Trial resumes for city cop accused of sexual assault, criminal harassment
Const. Remi Van Den Driessche accused of extorting sex favours
A trial for a city police officer charged with using his position to obtain sexual favours from two women resumed Tuesday with testimony from a former hotel manager who says he heard the accused demand one of the victims expose her breasts to him.
Const. Remi Van Den Driessche, 42, was arrested in early 2014 and charged with multiple counts of sexual assault, extortion, criminal harassment, and breach of trust in connection with five women. One of the women has since passed away.
Robert Henry told court he was working behind the vendor counter of the Sutherland Hotel on Main Street when two police officers — one of whom prosecutors allege was Van Den Driessche — forced open a locked door and made their way upstairs to the hotel rooms.
"I yelled at them, said if they wanted go up, all they had to do was ask, I would have let them up or wait until somebody comes down," said Henry, who court heard is currently in prison on drug charges.
Henry said he watched as the officers proceeded up a second flight of stairs and decided to follow them. Henry said he was hidden behind a corner when he saw the taller of the two officers — allegedly Van Den Driessche — knock on a door. When the woman answered the door, the officer told the woman to lift up her shirt and show him her breasts.
"She asked if he was serious," Henry said. "He said if she didn't do it he would charge her. She asked what he was going to charge her with and he said whatever he could.
"After that, I guess she pulled her top up, because I could see his hands [up in front of him]," he said.
After some further conversation, the woman "got mad," slammed the door, and the officers left, Henry said.
Henry said he went to the woman's room and told her to file a complaint with the Law Enforcement Review Agency (LERA).
"She said she was scared she was going to get in trouble," Henry said. "I just told her if he comes back tell him you got AIDS so he will leave you alone."
First met in 2011, she says
Last fall, the alleged victim told court she was working in the sex trade in September 2011 when she first crossed paths with Van Den Driessche. The 36-year-old woman said she was walking along Jarvis Avenue towards Powers Street —violating a court recognizance she not attend areas of prostitution — when Van Den Driessche pulled up in his cruiser and started asking her questions.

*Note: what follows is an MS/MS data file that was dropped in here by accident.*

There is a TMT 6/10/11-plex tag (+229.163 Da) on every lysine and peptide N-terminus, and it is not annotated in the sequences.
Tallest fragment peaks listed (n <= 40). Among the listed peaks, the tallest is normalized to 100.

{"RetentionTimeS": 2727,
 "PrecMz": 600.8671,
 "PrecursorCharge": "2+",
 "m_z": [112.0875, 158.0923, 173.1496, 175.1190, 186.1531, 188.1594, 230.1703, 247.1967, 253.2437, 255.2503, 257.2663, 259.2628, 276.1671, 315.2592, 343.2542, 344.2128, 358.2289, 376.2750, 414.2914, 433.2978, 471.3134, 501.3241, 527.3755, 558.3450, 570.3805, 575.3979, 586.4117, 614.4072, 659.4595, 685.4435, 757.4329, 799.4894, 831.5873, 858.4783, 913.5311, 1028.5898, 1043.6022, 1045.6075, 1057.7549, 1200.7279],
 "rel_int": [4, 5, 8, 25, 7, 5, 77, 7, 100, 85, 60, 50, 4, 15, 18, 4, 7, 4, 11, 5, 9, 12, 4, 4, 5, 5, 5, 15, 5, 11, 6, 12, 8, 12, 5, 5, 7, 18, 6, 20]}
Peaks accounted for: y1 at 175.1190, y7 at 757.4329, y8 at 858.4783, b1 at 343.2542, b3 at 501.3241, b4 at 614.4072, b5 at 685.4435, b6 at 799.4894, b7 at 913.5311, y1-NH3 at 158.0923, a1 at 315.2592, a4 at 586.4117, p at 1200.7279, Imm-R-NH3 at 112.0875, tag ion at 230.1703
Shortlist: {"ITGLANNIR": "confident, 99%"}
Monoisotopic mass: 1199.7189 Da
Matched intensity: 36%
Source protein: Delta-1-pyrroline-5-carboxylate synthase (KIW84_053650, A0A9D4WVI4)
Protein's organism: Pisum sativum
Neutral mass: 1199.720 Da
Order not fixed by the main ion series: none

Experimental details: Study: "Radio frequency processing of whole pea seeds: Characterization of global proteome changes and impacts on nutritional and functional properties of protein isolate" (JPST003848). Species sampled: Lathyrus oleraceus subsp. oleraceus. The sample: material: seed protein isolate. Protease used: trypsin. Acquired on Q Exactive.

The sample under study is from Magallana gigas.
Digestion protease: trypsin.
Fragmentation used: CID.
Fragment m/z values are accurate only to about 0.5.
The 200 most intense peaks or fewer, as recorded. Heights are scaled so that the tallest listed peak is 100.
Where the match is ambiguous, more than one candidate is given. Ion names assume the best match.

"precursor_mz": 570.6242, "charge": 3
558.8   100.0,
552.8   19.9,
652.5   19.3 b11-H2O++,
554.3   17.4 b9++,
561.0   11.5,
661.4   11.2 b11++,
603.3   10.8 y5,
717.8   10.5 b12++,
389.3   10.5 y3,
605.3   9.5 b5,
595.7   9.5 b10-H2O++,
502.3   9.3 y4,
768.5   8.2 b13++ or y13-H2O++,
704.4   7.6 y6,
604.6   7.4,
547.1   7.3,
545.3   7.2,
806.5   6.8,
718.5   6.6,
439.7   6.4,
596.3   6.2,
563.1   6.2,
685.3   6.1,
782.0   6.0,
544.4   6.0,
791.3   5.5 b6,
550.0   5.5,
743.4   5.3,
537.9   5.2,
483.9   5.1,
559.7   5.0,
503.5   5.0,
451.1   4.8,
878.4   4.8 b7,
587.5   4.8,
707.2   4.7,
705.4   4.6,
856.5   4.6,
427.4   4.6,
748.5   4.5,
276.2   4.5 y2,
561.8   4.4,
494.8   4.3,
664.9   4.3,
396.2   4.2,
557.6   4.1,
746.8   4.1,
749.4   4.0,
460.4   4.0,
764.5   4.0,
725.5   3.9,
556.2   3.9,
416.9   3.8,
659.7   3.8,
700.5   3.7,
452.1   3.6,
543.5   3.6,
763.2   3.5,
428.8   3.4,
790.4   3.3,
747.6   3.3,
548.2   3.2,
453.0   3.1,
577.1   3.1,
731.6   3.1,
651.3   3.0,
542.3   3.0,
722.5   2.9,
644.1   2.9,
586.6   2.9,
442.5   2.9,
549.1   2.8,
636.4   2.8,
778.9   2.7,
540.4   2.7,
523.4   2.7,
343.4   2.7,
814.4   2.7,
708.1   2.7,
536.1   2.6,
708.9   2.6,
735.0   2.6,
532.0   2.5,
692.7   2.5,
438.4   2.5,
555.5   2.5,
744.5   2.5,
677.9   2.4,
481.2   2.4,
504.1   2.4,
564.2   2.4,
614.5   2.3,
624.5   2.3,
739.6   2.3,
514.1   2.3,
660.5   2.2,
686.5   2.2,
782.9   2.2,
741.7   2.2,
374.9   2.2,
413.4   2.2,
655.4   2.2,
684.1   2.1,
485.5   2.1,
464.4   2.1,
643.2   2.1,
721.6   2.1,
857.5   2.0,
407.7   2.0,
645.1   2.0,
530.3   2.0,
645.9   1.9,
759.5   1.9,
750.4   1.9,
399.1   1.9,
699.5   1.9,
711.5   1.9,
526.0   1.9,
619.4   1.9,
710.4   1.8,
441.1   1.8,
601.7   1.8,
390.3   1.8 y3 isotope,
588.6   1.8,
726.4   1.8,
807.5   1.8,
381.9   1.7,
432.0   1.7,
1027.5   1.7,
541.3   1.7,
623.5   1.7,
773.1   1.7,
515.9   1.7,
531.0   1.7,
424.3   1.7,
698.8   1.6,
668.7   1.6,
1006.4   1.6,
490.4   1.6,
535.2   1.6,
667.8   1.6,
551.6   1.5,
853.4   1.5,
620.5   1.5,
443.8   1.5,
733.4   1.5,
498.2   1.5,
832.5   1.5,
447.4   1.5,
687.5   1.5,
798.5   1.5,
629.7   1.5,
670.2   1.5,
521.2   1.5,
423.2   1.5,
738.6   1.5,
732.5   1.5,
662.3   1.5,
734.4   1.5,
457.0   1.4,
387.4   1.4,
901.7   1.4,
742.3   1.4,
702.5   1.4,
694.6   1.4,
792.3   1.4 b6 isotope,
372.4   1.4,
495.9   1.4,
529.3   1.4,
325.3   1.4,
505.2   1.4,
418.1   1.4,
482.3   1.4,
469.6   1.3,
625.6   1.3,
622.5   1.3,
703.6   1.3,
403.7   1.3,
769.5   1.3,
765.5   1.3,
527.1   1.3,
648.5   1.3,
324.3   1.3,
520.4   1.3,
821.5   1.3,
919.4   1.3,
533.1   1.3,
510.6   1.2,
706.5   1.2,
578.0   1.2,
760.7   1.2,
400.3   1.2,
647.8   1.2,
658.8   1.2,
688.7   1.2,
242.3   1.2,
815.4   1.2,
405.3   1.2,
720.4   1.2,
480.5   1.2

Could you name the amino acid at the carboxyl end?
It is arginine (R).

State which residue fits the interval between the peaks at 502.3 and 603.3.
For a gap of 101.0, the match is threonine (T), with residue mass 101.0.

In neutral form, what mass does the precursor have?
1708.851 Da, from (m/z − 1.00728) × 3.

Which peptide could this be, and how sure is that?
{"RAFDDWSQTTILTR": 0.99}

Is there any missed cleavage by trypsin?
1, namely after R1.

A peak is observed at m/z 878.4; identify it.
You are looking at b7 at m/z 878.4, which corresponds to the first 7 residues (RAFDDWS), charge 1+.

"I told him I was going to the North End Women's Resource Centre at Selkirk and Salter and that I was using that street because it was quieter and I knew there were a lot of prostitutes in the area," the woman said. "I didn't want to admit at that time that was my intention in that walk."
But it became clear Van Den Driessche knew exactly why she was in the area and his questions became graphically sexual, the woman said.
The conversation "got really creepy," she said.
The woman said she told Van Den Driessche she was HIV-positive and only provided oral sex to customers.
"Basically, he asked me if I was any good," she said. "I wasn't expecting him to say anything like that."
The woman said Van Den Driessche checked his police computer and learned of her recognizance and her contact details, including her hotel address.
'This was broad daylight'
Van Den Driessche asked her to turn around for him and she complied, she alleged. Then he asked that she expose her breasts.
"I was kind of shocked," she said. "I said 'In front of all these people?' He said 'Yeah, who's going to say something? Who would they exactly phone? The police?'"
Again, the woman complied, she said.
"I was pretty embarrassed," she said. "This was broad daylight. Yes, I do what I do, but I don't just go around showing people my body parts."
The woman said the accused went on to visit her hotel between 20 and 40 times with the goal of collecting sexual favours.
"He let me walk that day without breaching me [for violating her court recognizance] and he wanted his [oral sex]," she said. The woman said she would rebuff Van Den Driessche or tell him she was just on her way out. On one occasion, she alleged, he stuck his finger down her throat.
"He would always try to get further than he did the last time," she said.
The woman said she inquired about filing a LERA complaint but decided against it when she learned Van Den Driessche would be given her name.
"I didn't want that," she said. "I didn't want any more problems with the officer."
The trial continues Thursday.